As a result of a false Application for Statement of Charges filed by Brett Kimberlin in July, 2013, Aaron Walker was charged with harassment under Maryland Criminal Law § 3-803. The charge was subsequently dropped by the Montgomery County State’s Attorney. Brett Kimberlin drafted and Tetyana Kimberlin filed a second false Application for Statement of Charges in May, 2015, which resulted in Aaron being charged with online harassment of a minor under Maryland Criminal Law § 3-805(b)(2). Again, the charge was dropped by the Montgomery County State’s Attorney. Aaron has sued both the State and the Kimberlins. The case against the State was dismissed when the Circuit found that the laws used to charge Aaron were constitutional. Aaron’s appeal is now before the Maryland Court of Special Appeals.
Aaron asserts that the laws are unconstitutional. First, they punish speech protected by the First Amendment. Second, they attempt to regulate the Internet, something federal courts have ruled is the exclusive province of Congress, not the states.
The Supreme Court has repeatedly ruled that the government cannot regulate the content of speech based on a listener’s being annoyed or feeling offended. This was reaffirmed last year in Matal v. Tam, 582 U.S. ___ (2017). Incitement of violence (Brandenburg v. Ohio, 395 U.S. 444 (1969)) or actual threats (Virginia v. Black, 548 U.S. 343 (2003)) may be punished, but the Maryland statutes go beyond the bounds set by the Supreme Court. Rather than give my layman’s explanation, here is the amicus brief that Eugene Vololkh filed in support of Aaron’s appeal. Read it.
The Illinois Supreme Court recently struck down that state’s harassment statutes following legal reasoning similar to Prof. Volokh’s and Aaron’s.
Of course, the Illinois decision is not binding on the Maryland Court of Special Appeals, but it may be persuasive.
IANAL, but it seems to me that the main failing of both Maryland statutes is that they can be read to outlaw even truthful public speech about someone if the person is “alarmed” or “annoyed.” It might be possible for the Legislature to rewrite the harassment statute to limit it to apply strictly to speech addressed to a specific individual. When I sought peace orders based on the harassment statute, my petitions were based on speech specifically address to me. That about v. to distinction, or rather the lack of it, is what led the U.S. District Court here in Maryland to find a portion of the Violence Against Women Act unconstitutional as applied to the defendant in the Cassidy decision. 814 F. Supp. 2d 574 (2011).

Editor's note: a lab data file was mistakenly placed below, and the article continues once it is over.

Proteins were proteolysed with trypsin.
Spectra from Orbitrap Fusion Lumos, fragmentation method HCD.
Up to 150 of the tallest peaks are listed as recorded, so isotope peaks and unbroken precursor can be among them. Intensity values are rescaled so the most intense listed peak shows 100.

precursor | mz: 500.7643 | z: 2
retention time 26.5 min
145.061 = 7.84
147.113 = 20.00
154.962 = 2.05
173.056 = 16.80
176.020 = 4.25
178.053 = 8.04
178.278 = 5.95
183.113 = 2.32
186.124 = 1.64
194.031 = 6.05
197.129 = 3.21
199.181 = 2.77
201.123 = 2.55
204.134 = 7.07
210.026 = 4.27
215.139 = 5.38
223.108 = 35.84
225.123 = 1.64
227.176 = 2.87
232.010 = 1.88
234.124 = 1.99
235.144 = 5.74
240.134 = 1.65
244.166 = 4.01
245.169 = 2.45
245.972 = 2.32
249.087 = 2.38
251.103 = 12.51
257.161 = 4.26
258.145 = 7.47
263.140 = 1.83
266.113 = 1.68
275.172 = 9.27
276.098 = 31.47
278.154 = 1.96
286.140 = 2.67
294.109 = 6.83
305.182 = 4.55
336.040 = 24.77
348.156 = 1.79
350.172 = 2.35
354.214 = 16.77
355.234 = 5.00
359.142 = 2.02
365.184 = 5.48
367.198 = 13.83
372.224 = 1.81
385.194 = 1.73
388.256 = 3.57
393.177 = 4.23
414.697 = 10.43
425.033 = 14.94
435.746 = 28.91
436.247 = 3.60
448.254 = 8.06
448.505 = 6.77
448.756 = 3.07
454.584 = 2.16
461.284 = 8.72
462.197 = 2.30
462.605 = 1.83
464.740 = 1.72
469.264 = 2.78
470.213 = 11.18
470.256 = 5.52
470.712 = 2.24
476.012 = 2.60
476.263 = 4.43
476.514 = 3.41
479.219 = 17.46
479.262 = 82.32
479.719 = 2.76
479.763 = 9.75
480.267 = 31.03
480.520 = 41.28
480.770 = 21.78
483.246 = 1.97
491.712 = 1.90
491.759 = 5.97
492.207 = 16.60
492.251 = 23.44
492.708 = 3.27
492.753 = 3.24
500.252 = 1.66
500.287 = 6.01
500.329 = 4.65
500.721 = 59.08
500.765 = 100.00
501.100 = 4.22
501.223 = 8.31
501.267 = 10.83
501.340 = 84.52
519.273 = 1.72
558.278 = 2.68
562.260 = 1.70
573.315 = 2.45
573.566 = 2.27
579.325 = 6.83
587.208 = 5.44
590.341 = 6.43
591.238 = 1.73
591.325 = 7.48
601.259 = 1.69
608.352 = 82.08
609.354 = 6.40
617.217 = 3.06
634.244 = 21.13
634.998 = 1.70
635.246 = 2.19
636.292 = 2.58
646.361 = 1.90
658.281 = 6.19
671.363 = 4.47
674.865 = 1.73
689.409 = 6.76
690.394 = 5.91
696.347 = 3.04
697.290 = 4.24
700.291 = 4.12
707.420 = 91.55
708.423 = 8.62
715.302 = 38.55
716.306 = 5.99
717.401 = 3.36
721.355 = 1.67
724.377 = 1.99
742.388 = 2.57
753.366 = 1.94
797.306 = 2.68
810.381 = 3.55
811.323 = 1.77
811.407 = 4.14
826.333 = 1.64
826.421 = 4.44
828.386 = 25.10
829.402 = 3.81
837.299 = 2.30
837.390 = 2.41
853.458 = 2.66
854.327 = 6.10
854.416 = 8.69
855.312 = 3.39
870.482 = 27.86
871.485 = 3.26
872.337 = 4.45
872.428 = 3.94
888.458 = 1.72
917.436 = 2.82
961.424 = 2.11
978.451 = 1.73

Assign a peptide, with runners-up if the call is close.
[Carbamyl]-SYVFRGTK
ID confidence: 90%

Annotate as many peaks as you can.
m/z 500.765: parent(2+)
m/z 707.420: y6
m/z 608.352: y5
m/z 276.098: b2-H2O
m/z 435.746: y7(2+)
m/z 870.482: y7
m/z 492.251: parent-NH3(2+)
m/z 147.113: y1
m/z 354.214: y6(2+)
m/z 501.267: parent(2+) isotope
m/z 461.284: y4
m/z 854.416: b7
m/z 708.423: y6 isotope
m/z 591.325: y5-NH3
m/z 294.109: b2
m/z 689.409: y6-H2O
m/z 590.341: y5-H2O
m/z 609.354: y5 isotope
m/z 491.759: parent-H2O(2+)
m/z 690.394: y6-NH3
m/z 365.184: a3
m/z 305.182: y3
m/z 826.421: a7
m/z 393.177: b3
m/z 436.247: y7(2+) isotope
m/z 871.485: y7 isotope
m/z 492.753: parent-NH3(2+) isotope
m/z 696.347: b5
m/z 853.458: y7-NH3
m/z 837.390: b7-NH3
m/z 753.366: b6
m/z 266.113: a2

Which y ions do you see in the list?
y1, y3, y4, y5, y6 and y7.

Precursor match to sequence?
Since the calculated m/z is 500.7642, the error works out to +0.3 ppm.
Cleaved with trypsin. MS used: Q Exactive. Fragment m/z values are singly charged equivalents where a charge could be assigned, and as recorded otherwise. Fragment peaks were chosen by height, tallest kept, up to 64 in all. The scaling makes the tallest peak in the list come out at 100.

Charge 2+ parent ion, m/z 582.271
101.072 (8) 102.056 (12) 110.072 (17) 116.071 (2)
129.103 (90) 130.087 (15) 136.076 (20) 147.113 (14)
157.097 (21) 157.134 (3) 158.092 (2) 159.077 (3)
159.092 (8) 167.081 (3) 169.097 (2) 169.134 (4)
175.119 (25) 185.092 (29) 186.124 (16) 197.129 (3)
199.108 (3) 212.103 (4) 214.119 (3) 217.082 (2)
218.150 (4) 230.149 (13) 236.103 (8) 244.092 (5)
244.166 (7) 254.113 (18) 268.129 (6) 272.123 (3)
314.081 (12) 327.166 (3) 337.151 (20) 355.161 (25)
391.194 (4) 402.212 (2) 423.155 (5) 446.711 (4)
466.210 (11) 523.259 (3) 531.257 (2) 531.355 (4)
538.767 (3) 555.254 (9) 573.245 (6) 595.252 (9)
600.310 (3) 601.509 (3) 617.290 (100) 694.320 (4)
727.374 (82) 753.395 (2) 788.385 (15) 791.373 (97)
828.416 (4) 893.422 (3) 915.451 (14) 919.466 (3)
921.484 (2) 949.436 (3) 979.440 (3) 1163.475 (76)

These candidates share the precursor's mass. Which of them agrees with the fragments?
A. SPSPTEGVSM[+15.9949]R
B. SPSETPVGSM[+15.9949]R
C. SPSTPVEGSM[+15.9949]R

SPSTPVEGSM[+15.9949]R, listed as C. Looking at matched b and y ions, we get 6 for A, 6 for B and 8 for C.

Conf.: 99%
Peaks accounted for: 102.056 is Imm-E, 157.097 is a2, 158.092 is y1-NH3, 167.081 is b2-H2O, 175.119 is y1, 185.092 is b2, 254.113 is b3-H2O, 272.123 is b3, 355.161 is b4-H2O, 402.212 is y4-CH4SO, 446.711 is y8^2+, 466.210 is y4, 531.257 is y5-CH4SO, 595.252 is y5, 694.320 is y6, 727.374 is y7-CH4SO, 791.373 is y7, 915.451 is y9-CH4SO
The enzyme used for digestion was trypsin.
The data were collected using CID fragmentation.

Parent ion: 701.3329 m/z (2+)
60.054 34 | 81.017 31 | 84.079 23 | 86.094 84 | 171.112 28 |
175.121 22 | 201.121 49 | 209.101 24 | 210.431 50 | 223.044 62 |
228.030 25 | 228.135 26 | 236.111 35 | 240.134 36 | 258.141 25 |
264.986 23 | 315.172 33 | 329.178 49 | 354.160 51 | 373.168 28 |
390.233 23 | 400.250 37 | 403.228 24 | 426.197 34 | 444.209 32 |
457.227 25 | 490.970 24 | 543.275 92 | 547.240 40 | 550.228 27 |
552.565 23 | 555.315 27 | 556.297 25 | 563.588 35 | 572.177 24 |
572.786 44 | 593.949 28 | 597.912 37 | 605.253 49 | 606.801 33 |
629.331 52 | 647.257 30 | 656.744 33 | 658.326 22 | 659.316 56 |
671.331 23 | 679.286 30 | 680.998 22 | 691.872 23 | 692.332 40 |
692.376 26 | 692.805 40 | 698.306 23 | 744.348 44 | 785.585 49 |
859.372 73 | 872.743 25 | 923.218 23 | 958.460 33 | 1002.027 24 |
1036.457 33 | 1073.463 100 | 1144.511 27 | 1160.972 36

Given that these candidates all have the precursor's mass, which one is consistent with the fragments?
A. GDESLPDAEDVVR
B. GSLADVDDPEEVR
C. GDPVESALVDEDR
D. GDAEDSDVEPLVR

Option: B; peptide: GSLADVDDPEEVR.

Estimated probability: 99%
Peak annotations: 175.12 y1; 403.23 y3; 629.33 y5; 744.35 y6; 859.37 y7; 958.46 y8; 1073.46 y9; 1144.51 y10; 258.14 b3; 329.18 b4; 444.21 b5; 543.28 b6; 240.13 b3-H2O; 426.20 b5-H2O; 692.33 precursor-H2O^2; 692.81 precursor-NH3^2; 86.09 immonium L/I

Again, IANAL, but I don’t see any way that § 3-805 should survive because it infringes on Congress’ sole prerogative as regulator of the “instrumentalities of interstate commerce.” U.S. v. Lopez, 514 U.S. 549, 559 (1995). The federal courts have consistently viewed the Internet as an instrumentality of interstate commerce and as off limits to state regulation. American Libraries Ass’n v. Pataki, 969 F.Supp. 160 (S.D.N.Y. 1997). PSINet, Inc. v. Chapman, 362 F.3d 227 (4th Cir. 2004).
The case in now in the court’s hands. We’ll see how the three-judge panel rules.
UPDATE—2018 JAN 04 05:04:00 UTC tag/federal-preemption
2018 JAN 04 05:04:02 UTC tag/maryland
UPDATE 2—A commenter requested that I post this for reference:
MARYLAND CRIMINAL LAW 3-805
(a)(1) In this section the following words have the meanings indicated.
(2) “Electronic communication” means the transmission of information, data, or a communication by the use of a computer or any other electronic means that is sent to a person and that is received by the person.
(3) “Interactive computer service” means an information service, system, or access software provider that provides or enables computer access by multiple users to a computer server, including a system that provides access to the Internet and cellular phones.
(b)(1) A person may not maliciously engage in a course of conduct, through the use of electronic communication, that alarms or seriously annoys another:
(i) with the intent to harass, alarm, or annoy the other;
(ii) after receiving a reasonable warning or request to stop by or on behalf of the other; and
(iii) without a legal purpose.
(2) A person may not use an interactive computer service to maliciously engage in a course of conduct that inflicts serious emotional distress on a minor or places a minor in reasonable fear of death or serious bodily injury with the intent:
(i) to kill, injure, harass, or cause serious emotional distress to the minor; or
(ii) to place the minor in reasonable fear of death or serious bodily injury.